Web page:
At the beginning of 1978 the director of the FMD of the KGB, General Vladimir Kruchkov, received a telegram from the Minister of the Interior of the PRB, General Dimitar Stoyanov, with a request for assistance to fulfill instructions made by Todor Zhivkov for the liquidation of the Bulgarian writer, Georgi Markov. The request was reported to KGB Chairman, Iuri Andropov. He initially resisted but in order to avoid any deterioration in Bulgarian Soviet relations he instructed the KGB to provide technical assistance for the assassination. In connection with this the director of the counter-intelligence services of the Soviet FMD, General Oleg Kalugin and a number of high-ranking KGB officers visited Sofia on a number of occasions. “During the next six months using the talents of KGB scientists trained in the art of poisoning and other methods of murder, together with the Bulgarians we prepared the path for the murder of Georgi Markov”, Kalugin notes in his memoirs.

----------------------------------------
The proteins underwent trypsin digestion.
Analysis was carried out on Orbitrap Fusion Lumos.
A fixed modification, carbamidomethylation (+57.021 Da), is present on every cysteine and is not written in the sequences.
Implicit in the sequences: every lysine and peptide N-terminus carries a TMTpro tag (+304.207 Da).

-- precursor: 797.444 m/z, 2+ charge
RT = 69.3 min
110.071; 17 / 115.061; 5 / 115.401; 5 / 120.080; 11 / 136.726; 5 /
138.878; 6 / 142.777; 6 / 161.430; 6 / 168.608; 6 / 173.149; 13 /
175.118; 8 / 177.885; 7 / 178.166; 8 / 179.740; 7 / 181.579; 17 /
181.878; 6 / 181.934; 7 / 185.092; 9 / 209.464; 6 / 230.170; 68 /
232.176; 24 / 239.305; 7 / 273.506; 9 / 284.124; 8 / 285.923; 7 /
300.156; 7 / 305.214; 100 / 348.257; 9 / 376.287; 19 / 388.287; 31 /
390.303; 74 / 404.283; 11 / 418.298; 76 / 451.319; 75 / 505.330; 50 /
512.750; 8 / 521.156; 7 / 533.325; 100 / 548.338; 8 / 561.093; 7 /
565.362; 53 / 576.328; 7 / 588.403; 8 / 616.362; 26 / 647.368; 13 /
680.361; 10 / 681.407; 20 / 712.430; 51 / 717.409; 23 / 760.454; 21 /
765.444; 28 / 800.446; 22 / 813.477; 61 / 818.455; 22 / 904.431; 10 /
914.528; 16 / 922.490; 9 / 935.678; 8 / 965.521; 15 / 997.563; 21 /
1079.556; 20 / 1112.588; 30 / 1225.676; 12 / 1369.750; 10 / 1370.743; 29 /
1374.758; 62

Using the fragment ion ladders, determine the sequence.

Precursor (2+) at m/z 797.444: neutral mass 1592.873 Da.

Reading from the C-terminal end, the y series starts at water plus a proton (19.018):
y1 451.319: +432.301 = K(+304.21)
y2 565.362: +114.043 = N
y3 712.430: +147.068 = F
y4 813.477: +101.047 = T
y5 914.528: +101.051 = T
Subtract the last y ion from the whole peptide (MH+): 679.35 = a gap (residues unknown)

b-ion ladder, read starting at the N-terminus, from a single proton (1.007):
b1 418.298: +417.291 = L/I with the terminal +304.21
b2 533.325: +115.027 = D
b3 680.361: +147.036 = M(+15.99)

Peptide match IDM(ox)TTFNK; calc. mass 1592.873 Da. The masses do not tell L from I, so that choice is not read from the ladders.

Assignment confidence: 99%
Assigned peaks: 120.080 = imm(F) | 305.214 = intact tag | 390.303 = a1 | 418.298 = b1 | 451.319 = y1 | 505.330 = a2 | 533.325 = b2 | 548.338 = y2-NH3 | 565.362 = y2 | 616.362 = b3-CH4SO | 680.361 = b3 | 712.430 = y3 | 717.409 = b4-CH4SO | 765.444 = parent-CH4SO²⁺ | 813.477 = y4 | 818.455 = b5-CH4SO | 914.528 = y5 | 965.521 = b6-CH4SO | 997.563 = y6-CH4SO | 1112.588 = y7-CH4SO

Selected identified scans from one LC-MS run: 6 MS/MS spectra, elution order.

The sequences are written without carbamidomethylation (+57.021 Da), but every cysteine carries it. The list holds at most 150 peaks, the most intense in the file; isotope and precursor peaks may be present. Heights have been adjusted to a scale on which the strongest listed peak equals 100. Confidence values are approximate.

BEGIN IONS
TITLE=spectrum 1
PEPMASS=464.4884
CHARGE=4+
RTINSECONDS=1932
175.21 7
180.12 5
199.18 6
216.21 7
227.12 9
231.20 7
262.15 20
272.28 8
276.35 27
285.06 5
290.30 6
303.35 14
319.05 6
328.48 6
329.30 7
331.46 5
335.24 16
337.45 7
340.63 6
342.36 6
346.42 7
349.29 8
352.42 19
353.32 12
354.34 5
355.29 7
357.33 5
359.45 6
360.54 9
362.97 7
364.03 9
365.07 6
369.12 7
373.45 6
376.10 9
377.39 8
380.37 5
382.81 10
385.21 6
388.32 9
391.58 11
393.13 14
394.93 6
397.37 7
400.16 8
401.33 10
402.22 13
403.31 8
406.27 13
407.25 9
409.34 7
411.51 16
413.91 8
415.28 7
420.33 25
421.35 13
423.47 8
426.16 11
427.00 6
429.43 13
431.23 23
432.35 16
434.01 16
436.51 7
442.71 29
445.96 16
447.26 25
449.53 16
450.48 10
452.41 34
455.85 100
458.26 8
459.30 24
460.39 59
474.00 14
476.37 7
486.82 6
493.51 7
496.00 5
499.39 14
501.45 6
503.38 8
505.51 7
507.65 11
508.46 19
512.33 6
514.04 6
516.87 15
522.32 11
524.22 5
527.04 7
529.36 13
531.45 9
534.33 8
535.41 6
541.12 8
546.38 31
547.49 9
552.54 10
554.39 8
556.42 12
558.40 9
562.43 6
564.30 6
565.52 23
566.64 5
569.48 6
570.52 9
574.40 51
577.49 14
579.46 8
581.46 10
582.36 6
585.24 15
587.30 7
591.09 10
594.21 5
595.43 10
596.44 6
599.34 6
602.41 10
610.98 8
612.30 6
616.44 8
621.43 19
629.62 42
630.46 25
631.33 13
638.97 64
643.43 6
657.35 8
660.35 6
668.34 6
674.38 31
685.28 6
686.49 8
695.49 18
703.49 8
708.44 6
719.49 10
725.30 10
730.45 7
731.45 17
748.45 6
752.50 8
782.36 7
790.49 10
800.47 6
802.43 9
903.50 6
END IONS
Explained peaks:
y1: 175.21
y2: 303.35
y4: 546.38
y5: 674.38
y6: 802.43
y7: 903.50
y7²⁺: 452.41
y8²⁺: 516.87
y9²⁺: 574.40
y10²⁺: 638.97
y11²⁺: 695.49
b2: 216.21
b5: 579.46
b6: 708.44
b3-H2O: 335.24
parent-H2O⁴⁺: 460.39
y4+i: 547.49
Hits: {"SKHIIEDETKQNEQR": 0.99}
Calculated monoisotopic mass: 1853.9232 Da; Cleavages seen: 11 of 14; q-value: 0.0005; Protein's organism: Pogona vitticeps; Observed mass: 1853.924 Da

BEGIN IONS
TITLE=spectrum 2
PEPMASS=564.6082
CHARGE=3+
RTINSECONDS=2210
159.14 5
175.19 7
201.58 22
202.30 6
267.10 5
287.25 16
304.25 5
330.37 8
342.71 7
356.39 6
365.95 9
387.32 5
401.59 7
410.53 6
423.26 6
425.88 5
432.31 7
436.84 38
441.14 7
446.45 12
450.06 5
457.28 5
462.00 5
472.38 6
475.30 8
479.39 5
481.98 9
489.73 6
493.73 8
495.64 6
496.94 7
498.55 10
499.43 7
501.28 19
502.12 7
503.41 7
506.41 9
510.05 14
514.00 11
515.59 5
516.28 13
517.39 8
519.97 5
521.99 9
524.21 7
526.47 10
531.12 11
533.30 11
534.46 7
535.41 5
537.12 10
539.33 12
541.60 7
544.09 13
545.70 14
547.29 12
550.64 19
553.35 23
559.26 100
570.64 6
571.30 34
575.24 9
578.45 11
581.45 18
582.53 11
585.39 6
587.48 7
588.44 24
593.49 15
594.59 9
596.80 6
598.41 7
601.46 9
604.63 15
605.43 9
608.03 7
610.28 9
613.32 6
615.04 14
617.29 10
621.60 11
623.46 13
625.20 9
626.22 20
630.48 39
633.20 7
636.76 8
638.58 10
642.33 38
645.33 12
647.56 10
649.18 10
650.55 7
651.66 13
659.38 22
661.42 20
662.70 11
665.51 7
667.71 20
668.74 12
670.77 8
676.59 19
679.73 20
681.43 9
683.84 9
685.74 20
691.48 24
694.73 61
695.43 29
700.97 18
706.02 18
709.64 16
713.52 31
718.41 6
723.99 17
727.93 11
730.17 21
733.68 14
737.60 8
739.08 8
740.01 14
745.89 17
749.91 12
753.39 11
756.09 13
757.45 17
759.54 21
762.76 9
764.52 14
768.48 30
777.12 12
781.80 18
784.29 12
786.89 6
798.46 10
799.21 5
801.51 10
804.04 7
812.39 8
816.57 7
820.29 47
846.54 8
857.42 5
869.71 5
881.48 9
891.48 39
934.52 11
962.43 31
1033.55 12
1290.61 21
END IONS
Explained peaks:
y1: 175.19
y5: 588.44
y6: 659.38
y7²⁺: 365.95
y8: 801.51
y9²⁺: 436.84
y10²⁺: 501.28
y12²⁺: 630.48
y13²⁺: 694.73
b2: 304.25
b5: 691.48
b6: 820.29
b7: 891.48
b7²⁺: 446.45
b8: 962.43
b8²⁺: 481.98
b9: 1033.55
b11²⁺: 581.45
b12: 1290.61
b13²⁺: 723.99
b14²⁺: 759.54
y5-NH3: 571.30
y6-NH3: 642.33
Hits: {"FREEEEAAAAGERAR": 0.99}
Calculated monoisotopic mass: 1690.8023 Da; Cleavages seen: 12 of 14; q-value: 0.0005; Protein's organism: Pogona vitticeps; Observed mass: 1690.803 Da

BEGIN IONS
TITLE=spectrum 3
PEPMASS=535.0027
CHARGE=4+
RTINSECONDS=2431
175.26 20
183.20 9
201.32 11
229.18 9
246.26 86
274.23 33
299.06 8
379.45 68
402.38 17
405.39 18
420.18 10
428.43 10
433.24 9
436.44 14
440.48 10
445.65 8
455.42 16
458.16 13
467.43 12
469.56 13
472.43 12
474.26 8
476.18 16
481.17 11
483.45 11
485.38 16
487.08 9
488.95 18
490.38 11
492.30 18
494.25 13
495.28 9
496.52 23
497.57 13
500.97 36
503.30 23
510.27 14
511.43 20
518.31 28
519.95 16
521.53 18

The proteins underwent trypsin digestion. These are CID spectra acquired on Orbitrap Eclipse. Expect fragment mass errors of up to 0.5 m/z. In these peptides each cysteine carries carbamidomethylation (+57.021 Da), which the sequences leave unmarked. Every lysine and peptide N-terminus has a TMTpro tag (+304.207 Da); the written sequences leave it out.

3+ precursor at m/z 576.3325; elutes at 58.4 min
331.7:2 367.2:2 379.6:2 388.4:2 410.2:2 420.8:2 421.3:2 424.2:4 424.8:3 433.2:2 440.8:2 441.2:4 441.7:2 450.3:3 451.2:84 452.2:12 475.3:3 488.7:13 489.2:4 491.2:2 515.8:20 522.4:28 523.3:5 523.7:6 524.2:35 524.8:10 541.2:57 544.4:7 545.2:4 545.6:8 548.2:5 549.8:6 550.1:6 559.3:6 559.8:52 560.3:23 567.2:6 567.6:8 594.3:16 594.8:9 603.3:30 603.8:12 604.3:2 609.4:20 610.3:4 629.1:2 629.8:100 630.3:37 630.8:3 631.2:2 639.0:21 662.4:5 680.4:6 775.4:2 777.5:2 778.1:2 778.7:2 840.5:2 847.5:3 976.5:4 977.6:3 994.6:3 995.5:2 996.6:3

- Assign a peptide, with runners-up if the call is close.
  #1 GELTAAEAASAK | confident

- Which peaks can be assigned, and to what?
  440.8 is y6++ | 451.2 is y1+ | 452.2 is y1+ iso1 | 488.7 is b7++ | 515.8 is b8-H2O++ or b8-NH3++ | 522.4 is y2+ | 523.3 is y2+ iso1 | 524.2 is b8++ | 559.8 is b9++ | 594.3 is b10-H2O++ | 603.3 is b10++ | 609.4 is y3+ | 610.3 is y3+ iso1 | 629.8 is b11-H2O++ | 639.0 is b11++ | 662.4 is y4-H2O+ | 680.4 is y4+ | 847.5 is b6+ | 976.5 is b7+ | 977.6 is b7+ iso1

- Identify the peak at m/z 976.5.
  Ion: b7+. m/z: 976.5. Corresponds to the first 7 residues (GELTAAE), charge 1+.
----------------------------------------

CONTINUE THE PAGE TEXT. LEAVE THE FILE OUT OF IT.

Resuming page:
During the summer of 1978, Markov and a number of émigrés took the decision to create a new émigré journal, “Nov Zlatorog”. However, the idea did not come to fruition.